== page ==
Wearing red t-shirts, ribbons, and beads, my students led class discussions, shared the story of Henrietta as they went through their school day, and became activists for social justice in the process. What started as an alternate approach to teaching students about cells had become a full-blown assault on the all-powerful institution of science. The students recognized and acknowledged the importance of the HeLa cells to scientific advancement, but they also understood that an injustice had been done to Henrietta and her family. They wondered if the story might have been different if Henrietta had not been black, if Henrietta had not been poor and a woman. My students were contemplating complex issues of both medical ethics and race through a multiplicity of lenses, including their own racial and cultural backgrounds. Ninth- and tenth-grade biology students were examining racism, sexism, and violations of basic human rights against the benefits of scientific innovation.

Science education should provide a space where students can examine not only scientific principles and developments, but also the stories behind the science, and the issues of social justice that impact, or are impacted by, scientific advances. Science is not simply men working in pristine, far-off laboratories; it affects each of us on a daily basis. My students are becoming the voice of Henrietta Lacks, which has been silenced and forgotten for too long, as they continue to engage with the complex interplay of social justice, racism, and science. Through students and educators, Henrietta Lacks continues to live. Her story will be shared, her voice will be heard.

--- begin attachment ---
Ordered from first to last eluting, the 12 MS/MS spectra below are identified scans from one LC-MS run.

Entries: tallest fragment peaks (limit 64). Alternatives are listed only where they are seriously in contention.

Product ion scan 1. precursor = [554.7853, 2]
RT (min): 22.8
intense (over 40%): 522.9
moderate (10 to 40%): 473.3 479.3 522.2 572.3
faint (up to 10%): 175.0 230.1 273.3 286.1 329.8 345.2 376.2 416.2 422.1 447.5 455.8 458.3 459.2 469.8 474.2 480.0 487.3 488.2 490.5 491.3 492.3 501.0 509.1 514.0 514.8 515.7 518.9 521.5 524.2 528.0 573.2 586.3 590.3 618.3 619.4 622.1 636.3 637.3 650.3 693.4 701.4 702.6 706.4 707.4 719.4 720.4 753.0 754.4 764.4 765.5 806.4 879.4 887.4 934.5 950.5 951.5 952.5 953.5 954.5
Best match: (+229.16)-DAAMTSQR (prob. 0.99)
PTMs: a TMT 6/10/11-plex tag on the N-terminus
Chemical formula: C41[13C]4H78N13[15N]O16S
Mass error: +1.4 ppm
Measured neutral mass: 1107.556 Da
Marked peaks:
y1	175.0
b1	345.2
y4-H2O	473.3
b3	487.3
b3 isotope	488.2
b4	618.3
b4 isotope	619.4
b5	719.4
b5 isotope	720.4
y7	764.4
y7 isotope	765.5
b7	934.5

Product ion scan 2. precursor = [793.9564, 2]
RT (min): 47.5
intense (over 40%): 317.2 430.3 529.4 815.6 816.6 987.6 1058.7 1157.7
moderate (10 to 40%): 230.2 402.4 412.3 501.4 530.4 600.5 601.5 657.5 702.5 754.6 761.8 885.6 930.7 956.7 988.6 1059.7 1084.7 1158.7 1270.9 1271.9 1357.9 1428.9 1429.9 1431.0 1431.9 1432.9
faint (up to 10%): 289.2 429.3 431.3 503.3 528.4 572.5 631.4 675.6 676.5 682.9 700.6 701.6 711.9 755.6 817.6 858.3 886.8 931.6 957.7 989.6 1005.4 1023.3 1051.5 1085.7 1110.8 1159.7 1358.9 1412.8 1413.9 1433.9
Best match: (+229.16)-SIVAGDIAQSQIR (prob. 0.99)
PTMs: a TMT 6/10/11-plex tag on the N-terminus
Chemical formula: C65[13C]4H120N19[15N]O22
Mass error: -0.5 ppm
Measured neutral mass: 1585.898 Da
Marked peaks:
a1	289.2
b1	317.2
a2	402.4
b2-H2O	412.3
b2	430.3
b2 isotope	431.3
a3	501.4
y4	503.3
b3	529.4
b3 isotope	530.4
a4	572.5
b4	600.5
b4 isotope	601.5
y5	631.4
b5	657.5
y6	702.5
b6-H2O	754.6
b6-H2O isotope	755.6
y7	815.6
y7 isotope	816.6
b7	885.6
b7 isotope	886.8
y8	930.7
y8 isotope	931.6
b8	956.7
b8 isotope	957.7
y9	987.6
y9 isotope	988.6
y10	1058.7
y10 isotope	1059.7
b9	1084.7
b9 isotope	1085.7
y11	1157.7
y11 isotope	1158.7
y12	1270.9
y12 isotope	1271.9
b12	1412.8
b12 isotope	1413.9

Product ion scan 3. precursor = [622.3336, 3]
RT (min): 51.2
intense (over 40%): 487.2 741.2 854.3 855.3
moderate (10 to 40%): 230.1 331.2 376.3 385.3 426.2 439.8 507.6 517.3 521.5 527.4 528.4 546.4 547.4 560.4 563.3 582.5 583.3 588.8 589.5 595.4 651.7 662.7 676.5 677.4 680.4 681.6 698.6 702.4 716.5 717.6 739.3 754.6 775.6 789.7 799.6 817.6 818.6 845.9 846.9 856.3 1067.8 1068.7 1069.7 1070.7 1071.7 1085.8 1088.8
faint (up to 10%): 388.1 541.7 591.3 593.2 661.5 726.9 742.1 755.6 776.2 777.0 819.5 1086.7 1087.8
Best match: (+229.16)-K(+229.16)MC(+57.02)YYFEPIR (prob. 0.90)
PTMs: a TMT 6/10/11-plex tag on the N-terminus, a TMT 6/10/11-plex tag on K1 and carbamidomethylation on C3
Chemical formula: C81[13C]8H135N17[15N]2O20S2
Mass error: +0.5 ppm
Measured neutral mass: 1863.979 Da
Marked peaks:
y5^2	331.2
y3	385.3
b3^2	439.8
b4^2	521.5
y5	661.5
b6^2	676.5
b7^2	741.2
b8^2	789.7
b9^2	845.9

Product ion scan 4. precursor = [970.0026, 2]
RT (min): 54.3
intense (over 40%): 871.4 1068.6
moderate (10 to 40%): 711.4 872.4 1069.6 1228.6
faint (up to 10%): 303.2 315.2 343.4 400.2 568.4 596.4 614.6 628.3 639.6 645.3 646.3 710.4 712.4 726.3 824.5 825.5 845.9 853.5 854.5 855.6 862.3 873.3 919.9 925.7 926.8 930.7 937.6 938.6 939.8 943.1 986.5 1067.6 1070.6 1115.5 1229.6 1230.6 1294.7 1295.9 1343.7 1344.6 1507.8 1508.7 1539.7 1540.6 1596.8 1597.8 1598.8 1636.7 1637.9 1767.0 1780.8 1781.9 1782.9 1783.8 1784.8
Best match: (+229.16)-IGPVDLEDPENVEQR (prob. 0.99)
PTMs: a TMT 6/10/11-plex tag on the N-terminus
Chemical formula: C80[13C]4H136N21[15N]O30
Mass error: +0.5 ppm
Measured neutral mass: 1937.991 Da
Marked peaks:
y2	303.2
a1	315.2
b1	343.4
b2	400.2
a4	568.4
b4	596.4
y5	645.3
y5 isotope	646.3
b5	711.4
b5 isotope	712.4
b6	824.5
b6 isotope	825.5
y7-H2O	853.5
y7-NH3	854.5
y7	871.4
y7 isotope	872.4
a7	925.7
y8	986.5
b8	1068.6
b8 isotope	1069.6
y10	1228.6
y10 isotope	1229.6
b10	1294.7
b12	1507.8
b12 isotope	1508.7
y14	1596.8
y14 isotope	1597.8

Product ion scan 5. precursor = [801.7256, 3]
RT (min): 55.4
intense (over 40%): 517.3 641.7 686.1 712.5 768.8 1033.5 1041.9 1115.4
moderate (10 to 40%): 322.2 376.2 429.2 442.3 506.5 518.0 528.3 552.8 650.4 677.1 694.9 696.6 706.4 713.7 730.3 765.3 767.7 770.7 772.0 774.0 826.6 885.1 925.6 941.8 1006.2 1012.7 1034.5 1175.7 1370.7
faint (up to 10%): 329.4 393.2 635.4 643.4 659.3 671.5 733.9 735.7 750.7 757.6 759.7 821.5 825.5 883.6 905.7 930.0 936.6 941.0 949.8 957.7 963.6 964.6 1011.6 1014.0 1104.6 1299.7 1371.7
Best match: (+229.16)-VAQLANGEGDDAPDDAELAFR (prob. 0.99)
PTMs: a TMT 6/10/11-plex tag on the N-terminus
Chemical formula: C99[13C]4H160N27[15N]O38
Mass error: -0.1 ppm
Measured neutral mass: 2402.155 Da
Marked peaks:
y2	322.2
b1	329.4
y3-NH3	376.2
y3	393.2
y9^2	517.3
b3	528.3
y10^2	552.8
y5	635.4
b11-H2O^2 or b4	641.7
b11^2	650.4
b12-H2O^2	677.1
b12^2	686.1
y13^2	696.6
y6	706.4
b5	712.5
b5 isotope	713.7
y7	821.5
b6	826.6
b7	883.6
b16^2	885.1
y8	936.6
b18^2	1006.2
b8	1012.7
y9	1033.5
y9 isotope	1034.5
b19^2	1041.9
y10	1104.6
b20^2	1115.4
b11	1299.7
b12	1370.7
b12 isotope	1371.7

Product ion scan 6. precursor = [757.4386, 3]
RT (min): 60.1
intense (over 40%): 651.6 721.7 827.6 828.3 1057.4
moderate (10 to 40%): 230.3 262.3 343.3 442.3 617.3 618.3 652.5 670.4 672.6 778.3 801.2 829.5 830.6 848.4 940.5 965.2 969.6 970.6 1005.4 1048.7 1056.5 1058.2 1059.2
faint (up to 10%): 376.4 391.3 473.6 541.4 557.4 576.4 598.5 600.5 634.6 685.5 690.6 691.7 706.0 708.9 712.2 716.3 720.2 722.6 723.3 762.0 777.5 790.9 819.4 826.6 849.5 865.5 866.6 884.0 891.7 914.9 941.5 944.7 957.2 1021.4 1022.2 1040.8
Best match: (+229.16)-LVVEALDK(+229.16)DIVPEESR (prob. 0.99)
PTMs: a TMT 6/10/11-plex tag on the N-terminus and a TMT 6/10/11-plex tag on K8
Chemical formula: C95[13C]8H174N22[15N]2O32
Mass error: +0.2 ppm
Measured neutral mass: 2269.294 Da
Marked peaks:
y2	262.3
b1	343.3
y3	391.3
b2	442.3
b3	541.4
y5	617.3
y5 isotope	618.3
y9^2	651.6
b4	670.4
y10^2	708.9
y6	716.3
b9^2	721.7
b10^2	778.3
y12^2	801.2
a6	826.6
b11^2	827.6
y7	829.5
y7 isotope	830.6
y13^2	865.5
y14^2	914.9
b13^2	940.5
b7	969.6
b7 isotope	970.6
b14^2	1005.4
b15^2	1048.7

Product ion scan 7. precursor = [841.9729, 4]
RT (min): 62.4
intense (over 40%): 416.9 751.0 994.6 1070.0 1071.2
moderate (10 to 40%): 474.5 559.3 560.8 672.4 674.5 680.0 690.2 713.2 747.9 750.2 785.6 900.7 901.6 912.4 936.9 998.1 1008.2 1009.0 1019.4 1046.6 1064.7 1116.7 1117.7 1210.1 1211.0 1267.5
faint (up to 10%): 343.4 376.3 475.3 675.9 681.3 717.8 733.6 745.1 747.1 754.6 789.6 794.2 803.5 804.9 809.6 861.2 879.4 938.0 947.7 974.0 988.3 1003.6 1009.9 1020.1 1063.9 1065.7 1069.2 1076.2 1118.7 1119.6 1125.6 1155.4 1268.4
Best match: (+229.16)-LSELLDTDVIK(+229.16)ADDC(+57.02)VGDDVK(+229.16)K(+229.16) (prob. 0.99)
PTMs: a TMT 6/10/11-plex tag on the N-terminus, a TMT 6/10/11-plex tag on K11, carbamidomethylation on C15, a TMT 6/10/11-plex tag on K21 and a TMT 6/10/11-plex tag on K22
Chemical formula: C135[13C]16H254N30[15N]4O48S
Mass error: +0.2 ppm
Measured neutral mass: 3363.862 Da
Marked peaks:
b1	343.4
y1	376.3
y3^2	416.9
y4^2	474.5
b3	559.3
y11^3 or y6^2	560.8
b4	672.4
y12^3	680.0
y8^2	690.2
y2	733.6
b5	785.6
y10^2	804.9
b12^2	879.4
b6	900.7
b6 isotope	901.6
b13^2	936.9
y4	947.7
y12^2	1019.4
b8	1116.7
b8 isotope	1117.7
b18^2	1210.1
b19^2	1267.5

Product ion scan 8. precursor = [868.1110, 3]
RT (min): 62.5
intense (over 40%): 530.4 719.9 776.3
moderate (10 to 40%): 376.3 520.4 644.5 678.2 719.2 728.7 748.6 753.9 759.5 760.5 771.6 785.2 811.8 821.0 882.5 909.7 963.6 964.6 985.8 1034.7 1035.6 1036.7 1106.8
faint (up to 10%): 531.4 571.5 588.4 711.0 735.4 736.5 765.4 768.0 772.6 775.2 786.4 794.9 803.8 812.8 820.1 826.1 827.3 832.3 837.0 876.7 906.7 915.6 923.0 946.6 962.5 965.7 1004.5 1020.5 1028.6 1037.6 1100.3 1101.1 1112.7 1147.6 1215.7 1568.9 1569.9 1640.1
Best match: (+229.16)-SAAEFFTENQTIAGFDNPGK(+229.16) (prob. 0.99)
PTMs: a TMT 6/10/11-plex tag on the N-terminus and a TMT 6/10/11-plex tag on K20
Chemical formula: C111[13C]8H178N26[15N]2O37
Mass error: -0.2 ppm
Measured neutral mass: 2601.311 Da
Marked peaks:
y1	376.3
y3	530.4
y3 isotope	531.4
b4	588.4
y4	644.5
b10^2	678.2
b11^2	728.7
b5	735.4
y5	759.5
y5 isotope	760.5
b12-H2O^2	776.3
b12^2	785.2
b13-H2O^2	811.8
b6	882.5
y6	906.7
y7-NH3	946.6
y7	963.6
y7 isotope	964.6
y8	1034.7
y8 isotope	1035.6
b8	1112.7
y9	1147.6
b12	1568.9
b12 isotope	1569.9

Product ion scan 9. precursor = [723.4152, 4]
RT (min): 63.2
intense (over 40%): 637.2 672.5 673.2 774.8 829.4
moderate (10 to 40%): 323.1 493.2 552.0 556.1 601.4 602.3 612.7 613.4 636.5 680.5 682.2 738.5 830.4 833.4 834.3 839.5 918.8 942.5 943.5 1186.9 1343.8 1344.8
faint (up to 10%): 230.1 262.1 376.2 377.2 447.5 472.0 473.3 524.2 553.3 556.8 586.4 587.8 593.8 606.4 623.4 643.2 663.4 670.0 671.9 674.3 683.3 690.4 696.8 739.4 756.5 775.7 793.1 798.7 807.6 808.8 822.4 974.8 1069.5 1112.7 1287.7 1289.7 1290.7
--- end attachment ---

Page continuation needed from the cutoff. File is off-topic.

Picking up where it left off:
Information on implementing The Immortal Life of Henrietta Lacks into the classroom curriculum has been presented at the following professional meetings: the 2012, 2013, and 2014 Curriculum Studies Summer Collaborative held in Savannah, Georgia; the 2013 Georgia Educational Research Association held in Savannah, Georgia; and the 2014 American Educational Research Association held in Philadelphia, Pennsylvania. At all of these sites, Random House has provided posters, novel guides, and copies of books to assist teachers in using this wonderful work in their classrooms.


  1. Advertise your “Wear Red to Honor Henrietta Lacks” event starting on September 26. Hang posters throughout your school (the file for the poster is attached). Have special announcements broadcast each morning on school television, or announce the upcoming event over your school’s PA system. If possible, contact local television and radio stations to promote the event. Encourage everyone in your school to wear red on October 3 (in accordance with any school dress code).
  2. Hand out red ribbons ahead of time (either on October 2 or the morning of October 3) to biology students, faculty, and staff. The red ribbons will help to initiate conversations about Henrietta Lacks with students who are not taking biology.
  3. Distribute the instructional letter and brief PowerPoint presentation to all of the teachers in your school. Teachers throughout the school, in all disciplines, should spend a few minutes at the beginning of each class sharing the PowerPoint presentation about Henrietta Lacks with their students.
  4. Jazz, swing, and big band music popular in Lacks’s lifetime (such as Count Basie, Ella Fitzgerald, and Benny Goodman) can be played during lunch. Perhaps encourage swing dancing, or invite a local jazz band, or your own school’s jazz ensemble to play.



“The Lacks Family.” (2010). Retrieved from http://www.lacksfamily.com/.

Skloot, Rebecca. (2010). The Immortal Life of Henrietta Lacks. New York: Broadway Paperbacks.


Click here to view photos from the event.